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Catholic Reform and Counterreformation

(1,812 words)

Author(s): Smolinsky, Heribert
1. Terms 1.1. The Göttingen jurist J. S. Pütter (1725–1807) seems to have been the first to use the term “counterreforms” for the recatholicizing of territories by force on the basis of the principle cuius regio eius religio (Augsburg, Peace of). L. von Ranke (1795–1886), M. Ritter (1840–1923), and E. Gothein (1853–1923) then gave the term a more comprehensive significance. Since it might still suggest the suppression of Protestantism by force and a purely defensive movement, it could hardly commend itself for adoption among Roman …

Bellarmine, Robert, Saint

(528 words)

Author(s): Smolinsky, Heribert
[German Version] (Oct 4, 1542, Montepulciano, Tuscany – Sep 17, 1621, Rome) entered the Jesuit order (Jesuits) in 1560 and studied philosophy and theology at various universities: Rome, Florence, Mondovi in Piedmont, Padua, Louvain. From 1570, he taught at Louvain, the theological tradition of which influenced him; from 1576 to 1588, he held the chair of controversial theology at the Col…

Aquaviva, Claudius

(170 words)

Author(s): Smolinsky, Heribert
[German Version] (Claudio; Sep 9, 1543, Atri – Jan 31, 1615, Rome). After law studies at Perugia and curial service in Rome, Aquaviva joined the Jesuit order in 1567 (ordained priest in 1574). He taught at the Collegium Romanum and in 1580 became head of the Roman province; in 1581 he was elected Superior General of the Jesuits. With great skill, Aquaviva led the order until …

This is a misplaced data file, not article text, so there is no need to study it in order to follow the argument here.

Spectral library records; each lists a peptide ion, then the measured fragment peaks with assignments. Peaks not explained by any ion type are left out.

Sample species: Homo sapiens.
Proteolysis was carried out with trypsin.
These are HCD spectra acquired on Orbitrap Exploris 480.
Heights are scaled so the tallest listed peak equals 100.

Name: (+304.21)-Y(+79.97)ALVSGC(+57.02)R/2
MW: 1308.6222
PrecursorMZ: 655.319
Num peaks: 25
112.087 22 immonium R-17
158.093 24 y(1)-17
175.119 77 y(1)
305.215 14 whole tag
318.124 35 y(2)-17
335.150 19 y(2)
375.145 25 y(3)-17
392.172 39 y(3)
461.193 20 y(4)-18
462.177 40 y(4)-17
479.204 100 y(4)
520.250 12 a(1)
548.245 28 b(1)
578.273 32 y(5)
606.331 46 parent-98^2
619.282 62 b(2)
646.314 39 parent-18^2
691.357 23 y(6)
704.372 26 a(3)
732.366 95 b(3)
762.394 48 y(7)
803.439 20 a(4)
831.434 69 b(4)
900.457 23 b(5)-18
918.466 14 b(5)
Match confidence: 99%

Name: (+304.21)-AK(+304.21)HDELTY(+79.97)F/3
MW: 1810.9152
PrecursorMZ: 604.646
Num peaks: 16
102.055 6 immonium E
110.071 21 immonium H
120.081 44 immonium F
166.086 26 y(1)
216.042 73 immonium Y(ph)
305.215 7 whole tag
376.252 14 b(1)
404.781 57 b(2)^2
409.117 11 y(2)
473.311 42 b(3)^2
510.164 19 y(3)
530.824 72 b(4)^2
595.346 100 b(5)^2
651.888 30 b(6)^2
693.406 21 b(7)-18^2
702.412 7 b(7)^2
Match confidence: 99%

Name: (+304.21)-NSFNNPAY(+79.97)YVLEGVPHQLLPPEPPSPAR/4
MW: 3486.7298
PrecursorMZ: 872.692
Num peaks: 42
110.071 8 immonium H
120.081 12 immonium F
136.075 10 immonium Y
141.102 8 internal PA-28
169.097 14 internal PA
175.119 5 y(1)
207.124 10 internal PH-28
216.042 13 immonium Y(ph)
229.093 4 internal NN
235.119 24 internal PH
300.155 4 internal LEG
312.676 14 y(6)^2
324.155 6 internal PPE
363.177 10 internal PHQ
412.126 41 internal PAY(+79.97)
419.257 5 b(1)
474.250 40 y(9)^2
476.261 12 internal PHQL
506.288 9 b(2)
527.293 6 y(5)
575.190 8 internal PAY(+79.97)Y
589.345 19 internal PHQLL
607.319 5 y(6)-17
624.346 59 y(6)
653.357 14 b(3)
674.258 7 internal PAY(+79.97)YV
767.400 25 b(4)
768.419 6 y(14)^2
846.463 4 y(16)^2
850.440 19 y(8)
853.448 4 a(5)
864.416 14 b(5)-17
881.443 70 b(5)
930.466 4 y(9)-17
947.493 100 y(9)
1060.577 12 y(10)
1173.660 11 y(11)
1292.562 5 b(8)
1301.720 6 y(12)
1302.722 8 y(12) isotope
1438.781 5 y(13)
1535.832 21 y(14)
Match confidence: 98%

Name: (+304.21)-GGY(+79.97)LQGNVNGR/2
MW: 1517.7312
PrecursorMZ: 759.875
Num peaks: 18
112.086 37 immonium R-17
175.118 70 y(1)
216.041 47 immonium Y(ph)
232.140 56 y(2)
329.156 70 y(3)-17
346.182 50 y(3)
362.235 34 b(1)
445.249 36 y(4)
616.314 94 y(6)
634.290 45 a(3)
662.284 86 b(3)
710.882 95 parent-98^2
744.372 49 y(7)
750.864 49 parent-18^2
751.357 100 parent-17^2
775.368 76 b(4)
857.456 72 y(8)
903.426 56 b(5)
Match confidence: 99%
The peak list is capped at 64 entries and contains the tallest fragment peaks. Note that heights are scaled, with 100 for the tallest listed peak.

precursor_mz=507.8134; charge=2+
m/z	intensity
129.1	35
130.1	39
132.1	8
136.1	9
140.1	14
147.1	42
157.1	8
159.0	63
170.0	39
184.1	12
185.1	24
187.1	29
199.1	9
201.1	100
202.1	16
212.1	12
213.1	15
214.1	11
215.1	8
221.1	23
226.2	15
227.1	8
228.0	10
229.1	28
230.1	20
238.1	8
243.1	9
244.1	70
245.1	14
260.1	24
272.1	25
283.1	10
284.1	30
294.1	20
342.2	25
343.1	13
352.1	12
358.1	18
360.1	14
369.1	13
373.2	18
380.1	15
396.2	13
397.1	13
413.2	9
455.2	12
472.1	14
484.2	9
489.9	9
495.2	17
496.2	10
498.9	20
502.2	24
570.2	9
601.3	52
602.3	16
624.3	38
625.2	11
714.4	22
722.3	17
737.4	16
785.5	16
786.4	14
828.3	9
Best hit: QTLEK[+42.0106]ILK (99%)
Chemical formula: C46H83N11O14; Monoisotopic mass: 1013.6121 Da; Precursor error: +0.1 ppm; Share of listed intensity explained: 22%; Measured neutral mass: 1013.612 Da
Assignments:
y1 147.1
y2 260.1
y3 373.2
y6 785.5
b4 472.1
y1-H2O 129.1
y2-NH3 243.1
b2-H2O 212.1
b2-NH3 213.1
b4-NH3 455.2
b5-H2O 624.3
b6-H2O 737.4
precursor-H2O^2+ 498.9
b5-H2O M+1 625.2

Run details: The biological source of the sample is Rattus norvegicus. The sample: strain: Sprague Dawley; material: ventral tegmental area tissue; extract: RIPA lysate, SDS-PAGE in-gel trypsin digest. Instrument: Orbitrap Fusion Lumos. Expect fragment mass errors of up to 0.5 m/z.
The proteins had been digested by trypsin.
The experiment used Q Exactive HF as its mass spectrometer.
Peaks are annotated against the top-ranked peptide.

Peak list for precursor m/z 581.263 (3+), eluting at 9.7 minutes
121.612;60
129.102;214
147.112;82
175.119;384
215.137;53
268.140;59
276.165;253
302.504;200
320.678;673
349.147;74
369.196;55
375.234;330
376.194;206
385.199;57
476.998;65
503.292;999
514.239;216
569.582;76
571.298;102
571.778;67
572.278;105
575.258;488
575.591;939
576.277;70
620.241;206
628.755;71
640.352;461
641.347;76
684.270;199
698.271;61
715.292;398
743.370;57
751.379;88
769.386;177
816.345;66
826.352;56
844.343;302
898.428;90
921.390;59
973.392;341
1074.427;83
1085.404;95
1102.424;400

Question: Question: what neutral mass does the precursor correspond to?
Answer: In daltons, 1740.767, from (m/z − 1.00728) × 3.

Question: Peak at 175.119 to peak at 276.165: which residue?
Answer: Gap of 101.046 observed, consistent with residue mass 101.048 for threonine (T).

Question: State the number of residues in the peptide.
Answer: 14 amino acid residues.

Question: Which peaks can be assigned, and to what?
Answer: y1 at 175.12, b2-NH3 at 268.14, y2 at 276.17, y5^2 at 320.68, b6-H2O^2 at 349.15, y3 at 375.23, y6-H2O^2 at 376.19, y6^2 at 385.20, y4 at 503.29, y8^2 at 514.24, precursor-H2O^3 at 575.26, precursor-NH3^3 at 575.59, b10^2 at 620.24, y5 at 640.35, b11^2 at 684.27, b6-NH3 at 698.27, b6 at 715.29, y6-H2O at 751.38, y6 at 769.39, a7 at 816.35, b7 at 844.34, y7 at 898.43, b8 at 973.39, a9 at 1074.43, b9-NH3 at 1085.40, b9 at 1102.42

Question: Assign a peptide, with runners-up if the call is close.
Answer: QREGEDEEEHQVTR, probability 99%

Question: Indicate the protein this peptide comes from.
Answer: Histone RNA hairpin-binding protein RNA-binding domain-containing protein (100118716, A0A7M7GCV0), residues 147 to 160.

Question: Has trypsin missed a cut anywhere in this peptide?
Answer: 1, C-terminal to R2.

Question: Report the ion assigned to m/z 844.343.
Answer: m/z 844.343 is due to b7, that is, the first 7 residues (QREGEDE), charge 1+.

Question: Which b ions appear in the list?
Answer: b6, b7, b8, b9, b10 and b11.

Duvergier de Hauranne, Jean

(188 words)

Author(s): Smolinsky, Heribert
[German Version] (referred to as Saint-Cyran; 1581, Bayonne – Oct 11, 1643, Paris) was an abbot. After studying in Paris and in the Jesuit college in Louvain, Duvergier became a canon in Bayonne in 1606, was ordained a priest in 1618, and became abbatocomes of the Abbey of Saint-Cyran. From 1609 on, he was a friend of C. Jansen and studied the church fathers with him for some years. Beginning in 1621, Duvergier had a relationship with Pierre Bérulle and Arnauld d'Andilly. Under this influence, he adopted an Augustinian Christocentrism after the manner of the French oratorium. The markedly …

Eugenius IV, Pope

(199 words)

Author(s): Smolinsky, Heribert
[German Version] (1383, Venice – Feb 23, 1447, Rome; pope from Mar 3, 1431, to his death), born Gabriele Condulmer. He was a member of the Augustinian order. He became bishop of Siena in 1407 and was made Cardinal in 1408. His papacy was dominated by the Council of Basel, entanglement in internal Italian politics (the pope and Curia spending most of 1434–1443 in Florence), and ec…

Egranus, Johannes Sylvius

(196 words)

Author(s): Smolinsky, Heribert
[German Version] (Wildenauer; born in Eger, died Jun 11, 1535 in Joachimsthal, Erzgebirge [Ore ¶ Mountains]) began studying in Leipzig in the year 1500, earning his Master of Arts in 1507. In 1517 he became preacher at St. Marien in Zwickau, where he got into a dispute with the Franciscans over the legend of Anna. In 1518, he became involved in a literary controversy with Hieronymus Dungersheim of …

Cassander, Georg

(228 words)

Author(s): Smolinsky, Heribert
[German Version] (Aug 24, 1513, Pitthem near Bruges – Feb 3, 1566, Cologne), humanist Catholic mediation theologian. He studied in Leuven, Cologne, and Heidelberg and, as a follower of Erasmus, worked literarily and politically, in the spirit of a via media, for reform and the recovery of church unity. His irenic document supporting unity, De officio pii ac publicae tranquillitatis vere amantis viri in hoc religionis dissidio (1561), appeared at the Colloquy of Poissy in 1561. In terms of content, he appealed to the Early Church and to a liturgy …